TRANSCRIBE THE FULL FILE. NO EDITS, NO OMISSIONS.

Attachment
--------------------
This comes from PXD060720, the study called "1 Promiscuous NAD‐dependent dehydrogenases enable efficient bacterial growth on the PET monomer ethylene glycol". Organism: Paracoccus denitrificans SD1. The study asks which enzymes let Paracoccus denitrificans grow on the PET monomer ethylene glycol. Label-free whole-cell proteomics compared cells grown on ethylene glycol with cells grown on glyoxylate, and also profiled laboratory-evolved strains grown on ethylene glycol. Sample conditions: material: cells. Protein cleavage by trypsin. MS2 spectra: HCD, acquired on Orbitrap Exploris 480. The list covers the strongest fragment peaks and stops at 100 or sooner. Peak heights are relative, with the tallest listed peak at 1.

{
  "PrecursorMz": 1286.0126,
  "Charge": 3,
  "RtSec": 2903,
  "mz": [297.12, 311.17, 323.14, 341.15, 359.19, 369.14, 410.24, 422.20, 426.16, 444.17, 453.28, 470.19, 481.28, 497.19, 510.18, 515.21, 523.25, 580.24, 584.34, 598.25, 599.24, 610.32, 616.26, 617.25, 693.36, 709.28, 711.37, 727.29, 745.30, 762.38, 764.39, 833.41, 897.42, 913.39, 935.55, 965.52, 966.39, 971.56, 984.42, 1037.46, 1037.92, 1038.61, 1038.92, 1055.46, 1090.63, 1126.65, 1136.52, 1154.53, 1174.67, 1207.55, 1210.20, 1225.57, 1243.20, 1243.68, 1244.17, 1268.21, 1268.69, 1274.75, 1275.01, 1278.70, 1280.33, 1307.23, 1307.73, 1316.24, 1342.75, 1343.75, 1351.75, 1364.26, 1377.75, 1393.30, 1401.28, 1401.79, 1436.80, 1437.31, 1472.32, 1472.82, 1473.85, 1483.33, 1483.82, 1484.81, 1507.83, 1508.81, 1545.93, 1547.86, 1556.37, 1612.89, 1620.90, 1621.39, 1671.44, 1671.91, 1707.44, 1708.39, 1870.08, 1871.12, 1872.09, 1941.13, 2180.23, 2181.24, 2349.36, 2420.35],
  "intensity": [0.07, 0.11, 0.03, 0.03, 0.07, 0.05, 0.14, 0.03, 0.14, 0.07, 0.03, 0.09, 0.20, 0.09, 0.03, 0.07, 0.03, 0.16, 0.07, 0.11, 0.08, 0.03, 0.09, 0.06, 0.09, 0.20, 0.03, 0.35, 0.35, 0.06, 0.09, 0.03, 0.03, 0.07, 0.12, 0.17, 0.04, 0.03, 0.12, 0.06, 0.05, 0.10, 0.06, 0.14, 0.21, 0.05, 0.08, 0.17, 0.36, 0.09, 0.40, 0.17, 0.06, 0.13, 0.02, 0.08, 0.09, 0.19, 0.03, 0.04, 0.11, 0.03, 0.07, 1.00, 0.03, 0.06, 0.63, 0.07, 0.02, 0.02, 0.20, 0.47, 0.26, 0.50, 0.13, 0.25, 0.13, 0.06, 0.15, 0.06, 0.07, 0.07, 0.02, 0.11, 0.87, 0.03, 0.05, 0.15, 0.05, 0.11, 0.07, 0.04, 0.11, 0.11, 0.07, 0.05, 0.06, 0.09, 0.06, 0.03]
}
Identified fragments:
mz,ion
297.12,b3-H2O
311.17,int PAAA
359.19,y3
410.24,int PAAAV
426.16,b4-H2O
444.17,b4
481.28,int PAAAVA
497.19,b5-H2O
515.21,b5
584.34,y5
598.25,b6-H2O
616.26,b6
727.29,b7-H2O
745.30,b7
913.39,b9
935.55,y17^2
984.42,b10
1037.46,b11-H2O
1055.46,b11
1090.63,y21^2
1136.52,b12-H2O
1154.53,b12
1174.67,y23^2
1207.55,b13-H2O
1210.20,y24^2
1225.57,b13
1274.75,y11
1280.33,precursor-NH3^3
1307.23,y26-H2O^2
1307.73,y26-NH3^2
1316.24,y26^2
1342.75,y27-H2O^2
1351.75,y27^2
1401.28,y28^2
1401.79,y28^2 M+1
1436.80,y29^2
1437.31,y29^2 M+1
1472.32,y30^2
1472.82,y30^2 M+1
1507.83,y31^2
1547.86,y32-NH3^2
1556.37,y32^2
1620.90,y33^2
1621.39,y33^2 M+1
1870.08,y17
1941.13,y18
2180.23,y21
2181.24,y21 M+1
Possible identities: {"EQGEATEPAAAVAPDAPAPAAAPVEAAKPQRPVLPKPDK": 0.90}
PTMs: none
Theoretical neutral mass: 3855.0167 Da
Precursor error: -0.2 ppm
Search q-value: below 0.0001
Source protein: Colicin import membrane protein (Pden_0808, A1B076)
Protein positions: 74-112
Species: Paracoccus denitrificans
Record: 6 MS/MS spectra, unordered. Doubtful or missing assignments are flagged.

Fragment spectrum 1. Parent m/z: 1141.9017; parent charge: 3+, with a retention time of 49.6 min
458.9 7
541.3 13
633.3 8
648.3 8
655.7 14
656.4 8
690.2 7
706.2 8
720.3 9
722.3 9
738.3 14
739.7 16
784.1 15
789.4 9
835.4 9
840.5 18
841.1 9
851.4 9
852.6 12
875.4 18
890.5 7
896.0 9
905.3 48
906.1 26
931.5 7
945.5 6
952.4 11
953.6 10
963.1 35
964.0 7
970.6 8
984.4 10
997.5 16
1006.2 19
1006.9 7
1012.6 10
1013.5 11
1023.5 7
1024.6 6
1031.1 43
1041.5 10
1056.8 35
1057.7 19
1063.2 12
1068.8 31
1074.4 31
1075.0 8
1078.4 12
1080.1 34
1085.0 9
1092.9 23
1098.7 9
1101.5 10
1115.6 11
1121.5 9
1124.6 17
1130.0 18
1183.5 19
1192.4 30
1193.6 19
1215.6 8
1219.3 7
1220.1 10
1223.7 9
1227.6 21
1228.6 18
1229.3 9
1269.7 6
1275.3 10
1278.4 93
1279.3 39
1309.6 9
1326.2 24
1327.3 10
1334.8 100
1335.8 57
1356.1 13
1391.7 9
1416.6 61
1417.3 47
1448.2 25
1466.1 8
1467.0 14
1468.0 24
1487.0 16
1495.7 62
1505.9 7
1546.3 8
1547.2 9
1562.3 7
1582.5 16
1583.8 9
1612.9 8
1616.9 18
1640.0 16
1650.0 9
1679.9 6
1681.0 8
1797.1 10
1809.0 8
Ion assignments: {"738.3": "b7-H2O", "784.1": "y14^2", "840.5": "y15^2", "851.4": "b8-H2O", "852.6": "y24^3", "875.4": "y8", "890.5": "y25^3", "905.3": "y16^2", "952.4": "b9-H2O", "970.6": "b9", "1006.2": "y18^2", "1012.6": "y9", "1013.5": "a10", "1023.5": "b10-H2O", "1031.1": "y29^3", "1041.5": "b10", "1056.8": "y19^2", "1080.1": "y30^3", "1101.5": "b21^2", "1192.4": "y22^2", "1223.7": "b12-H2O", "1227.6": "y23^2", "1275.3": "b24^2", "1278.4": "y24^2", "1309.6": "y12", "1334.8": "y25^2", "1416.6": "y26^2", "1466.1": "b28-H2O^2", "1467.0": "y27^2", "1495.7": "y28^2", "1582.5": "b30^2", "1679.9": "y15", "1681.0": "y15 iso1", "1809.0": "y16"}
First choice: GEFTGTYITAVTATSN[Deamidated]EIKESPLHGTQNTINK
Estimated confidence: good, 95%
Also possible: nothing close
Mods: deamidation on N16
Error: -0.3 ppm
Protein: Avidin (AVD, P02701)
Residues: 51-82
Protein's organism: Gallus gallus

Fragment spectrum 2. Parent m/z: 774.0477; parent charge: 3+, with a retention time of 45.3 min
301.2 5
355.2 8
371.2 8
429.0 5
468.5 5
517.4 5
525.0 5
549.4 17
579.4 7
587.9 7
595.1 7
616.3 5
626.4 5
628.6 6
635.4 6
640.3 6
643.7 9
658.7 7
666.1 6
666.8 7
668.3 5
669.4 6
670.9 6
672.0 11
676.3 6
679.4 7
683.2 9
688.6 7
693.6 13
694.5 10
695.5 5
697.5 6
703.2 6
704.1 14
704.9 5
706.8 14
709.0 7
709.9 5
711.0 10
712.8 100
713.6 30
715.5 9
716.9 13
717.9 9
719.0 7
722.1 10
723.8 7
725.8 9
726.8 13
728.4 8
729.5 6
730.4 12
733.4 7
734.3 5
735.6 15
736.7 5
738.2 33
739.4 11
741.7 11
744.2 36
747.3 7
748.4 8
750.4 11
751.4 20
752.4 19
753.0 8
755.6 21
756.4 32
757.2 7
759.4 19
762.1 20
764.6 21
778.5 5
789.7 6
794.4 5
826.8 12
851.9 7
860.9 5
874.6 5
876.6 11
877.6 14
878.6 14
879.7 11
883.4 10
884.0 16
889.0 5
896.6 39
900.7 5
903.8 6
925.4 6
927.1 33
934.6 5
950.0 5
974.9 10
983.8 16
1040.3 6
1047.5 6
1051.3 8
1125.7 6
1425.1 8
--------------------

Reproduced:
This comes from PXD060720, the study called "1 Promiscuous NAD‐dependent dehydrogenases enable efficient bacterial growth on the PET monomer ethylene glycol". Organism: Paracoccus denitrificans SD1. The study asks which enzymes let Paracoccus denitrificans grow on the PET monomer ethylene glycol. Label-free whole-cell proteomics compared cells grown on ethylene glycol with cells grown on glyoxylate, and also profiled laboratory-evolved strains grown on ethylene glycol. Sample conditions: material: cells. Protein cleavage by trypsin. MS2 spectra: HCD, acquired on Orbitrap Exploris 480. The list covers the strongest fragment peaks and stops at 100 or sooner. Peak heights are relative, with the tallest listed peak at 1.

{
  "PrecursorMz": 1286.0126,
  "Charge": 3,
  "RtSec": 2903,
  "mz": [297.12, 311.17, 323.14, 341.15, 359.19, 369.14, 410.24, 422.20, 426.16, 444.17, 453.28, 470.19, 481.28, 497.19, 510.18, 515.21, 523.25, 580.24, 584.34, 598.25, 599.24, 610.32, 616.26, 617.25, 693.36, 709.28, 711.37, 727.29, 745.30, 762.38, 764.39, 833.41, 897.42, 913.39, 935.55, 965.52, 966.39, 971.56, 984.42, 1037.46, 1037.92, 1038.61, 1038.92, 1055.46, 1090.63, 1126.65, 1136.52, 1154.53, 1174.67, 1207.55, 1210.20, 1225.57, 1243.20, 1243.68, 1244.17, 1268.21, 1268.69, 1274.75, 1275.01, 1278.70, 1280.33, 1307.23, 1307.73, 1316.24, 1342.75, 1343.75, 1351.75, 1364.26, 1377.75, 1393.30, 1401.28, 1401.79, 1436.80, 1437.31, 1472.32, 1472.82, 1473.85, 1483.33, 1483.82, 1484.81, 1507.83, 1508.81, 1545.93, 1547.86, 1556.37, 1612.89, 1620.90, 1621.39, 1671.44, 1671.91, 1707.44, 1708.39, 1870.08, 1871.12, 1872.09, 1941.13, 2180.23, 2181.24, 2349.36, 2420.35],
  "intensity": [0.07, 0.11, 0.03, 0.03, 0.07, 0.05, 0.14, 0.03, 0.14, 0.07, 0.03, 0.09, 0.20, 0.09, 0.03, 0.07, 0.03, 0.16, 0.07, 0.11, 0.08, 0.03, 0.09, 0.06, 0.09, 0.20, 0.03, 0.35, 0.35, 0.06, 0.09, 0.03, 0.03, 0.07, 0.12, 0.17, 0.04, 0.03, 0.12, 0.06, 0.05, 0.10, 0.06, 0.14, 0.21, 0.05, 0.08, 0.17, 0.36, 0.09, 0.40, 0.17, 0.06, 0.13, 0.02, 0.08, 0.09, 0.19, 0.03, 0.04, 0.11, 0.03, 0.07, 1.00, 0.03, 0.06, 0.63, 0.07, 0.02, 0.02, 0.20, 0.47, 0.26, 0.50, 0.13, 0.25, 0.13, 0.06, 0.15, 0.06, 0.07, 0.07, 0.02, 0.11, 0.87, 0.03, 0.05, 0.15, 0.05, 0.11, 0.07, 0.04, 0.11, 0.11, 0.07, 0.05, 0.06, 0.09, 0.06, 0.03]
}
Identified fragments:
mz,ion
297.12,b3-H2O
311.17,int PAAA
359.19,y3
410.24,int PAAAV
426.16,b4-H2O
444.17,b4
481.28,int PAAAVA
497.19,b5-H2O
515.21,b5
584.34,y5
598.25,b6-H2O
616.26,b6
727.29,b7-H2O
745.30,b7
913.39,b9
935.55,y17^2
984.42,b10
1037.46,b11-H2O
1055.46,b11
1090.63,y21^2
1136.52,b12-H2O
1154.53,b12
1174.67,y23^2
1207.55,b13-H2O
1210.20,y24^2
1225.57,b13
1274.75,y11
1280.33,precursor-NH3^3
1307.23,y26-H2O^2
1307.73,y26-NH3^2
1316.24,y26^2
1342.75,y27-H2O^2
1351.75,y27^2
1401.28,y28^2
1401.79,y28^2 M+1
1436.80,y29^2
1437.31,y29^2 M+1
1472.32,y30^2
1472.82,y30^2 M+1
1507.83,y31^2
1547.86,y32-NH3^2
1556.37,y32^2
1620.90,y33^2
1621.39,y33^2 M+1
1870.08,y17
1941.13,y18
2180.23,y21
2181.24,y21 M+1
Possible identities: {"EQGEATEPAAAVAPDAPAPAAAPVEAAKPQRPVLPKPDK": 0.90}
PTMs: none
Theoretical neutral mass: 3855.0167 Da
Precursor error: -0.2 ppm
Search q-value: below 0.0001
Source protein: Colicin import membrane protein (Pden_0808, A1B076)
Protein positions: 74-112
Species: Paracoccus denitrificans
Record: 6 MS/MS spectra, unordered. Doubtful or missing assignments are flagged.

Fragment spectrum 1. Parent m/z: 1141.9017; parent charge: 3+, with a retention time of 49.6 min
458.9 7
541.3 13
633.3 8
648.3 8
655.7 14
656.4 8
690.2 7
706.2 8
720.3 9
722.3 9
738.3 14
739.7 16
784.1 15
789.4 9
835.4 9
840.5 18
841.1 9
851.4 9
852.6 12
875.4 18
890.5 7
896.0 9
905.3 48
906.1 26
931.5 7
945.5 6
952.4 11
953.6 10
963.1 35
964.0 7
970.6 8
984.4 10
997.5 16
1006.2 19
1006.9 7
1012.6 10
1013.5 11
1023.5 7
1024.6 6
1031.1 43
1041.5 10
1056.8 35
1057.7 19
1063.2 12
1068.8 31
1074.4 31
1075.0 8
1078.4 12
1080.1 34
1085.0 9
1092.9 23
1098.7 9
1101.5 10
1115.6 11
1121.5 9
1124.6 17
1130.0 18
1183.5 19
1192.4 30
1193.6 19
1215.6 8
1219.3 7
1220.1 10
1223.7 9
1227.6 21
1228.6 18
1229.3 9
1269.7 6
1275.3 10
1278.4 93
1279.3 39
1309.6 9
1326.2 24
1327.3 10
1334.8 100
1335.8 57
1356.1 13
1391.7 9
1416.6 61
1417.3 47
1448.2 25
1466.1 8
1467.0 14
1468.0 24
1487.0 16
1495.7 62
1505.9 7
1546.3 8
1547.2 9
1562.3 7
1582.5 16
1583.8 9
1612.9 8
1616.9 18
1640.0 16
1650.0 9
1679.9 6
1681.0 8
1797.1 10
1809.0 8
Ion assignments: {"738.3": "b7-H2O", "784.1": "y14^2", "840.5": "y15^2", "851.4": "b8-H2O", "852.6": "y24^3", "875.4": "y8", "890.5": "y25^3", "905.3": "y16^2", "952.4": "b9-H2O", "970.6": "b9", "1006.2": "y18^2", "1012.6": "y9", "1013.5": "a10", "1023.5": "b10-H2O", "1031.1": "y29^3", "1041.5": "b10", "1056.8": "y19^2", "1080.1": "y30^3", "1101.5": "b21^2", "1192.4": "y22^2", "1223.7": "b12-H2O", "1227.6": "y23^2", "1275.3": "b24^2", "1278.4": "y24^2", "1309.6": "y12", "1334.8": "y25^2", "1416.6": "y26^2", "1466.1": "b28-H2O^2", "1467.0": "y27^2", "1495.7": "y28^2", "1582.5": "b30^2", "1679.9": "y15", "1681.0": "y15 iso1", "1809.0": "y16"}
First choice: GEFTGTYITAVTATSN[Deamidated]EIKESPLHGTQNTINK
Estimated confidence: good, 95%
Also possible: nothing close
Mods: deamidation on N16
Error: -0.3 ppm
Protein: Avidin (AVD, P02701)
Residues: 51-82
Protein's organism: Gallus gallus

Fragment spectrum 2. Parent m/z: 774.0477; parent charge: 3+, with a retention time of 45.3 min
301.2 5
355.2 8
371.2 8
429.0 5
468.5 5
517.4 5
525.0 5
549.4 17
579.4 7
587.9 7
595.1 7
616.3 5
626.4 5
628.6 6
635.4 6
640.3 6
643.7 9
658.7 7
666.1 6
666.8 7
668.3 5
669.4 6
670.9 6
672.0 11
676.3 6
679.4 7
683.2 9
688.6 7
693.6 13
694.5 10
695.5 5
697.5 6
703.2 6
704.1 14
704.9 5
706.8 14
709.0 7
709.9 5
711.0 10
712.8 100
713.6 30
715.5 9
716.9 13
717.9 9
719.0 7
722.1 10
723.8 7
725.8 9
726.8 13
728.4 8
729.5 6
730.4 12
733.4 7
734.3 5
735.6 15
736.7 5
738.2 33
739.4 11
741.7 11
744.2 36
747.3 7
748.4 8
750.4 11
751.4 20
752.4 19
753.0 8
755.6 21
756.4 32
757.2 7
759.4 19
762.1 20
764.6 21
778.5 5
789.7 6
794.4 5
826.8 12
851.9 7
860.9 5
874.6 5
876.6 11
877.6 14
878.6 14
879.7 11
883.4 10
884.0 16
889.0 5
896.6 39
900.7 5
903.8 6
925.4 6
927.1 33
934.6 5
950.0 5
974.9 10
983.8 16
1040.3 6
1047.5 6
1051.3 8
1125.7 6
1425.1 8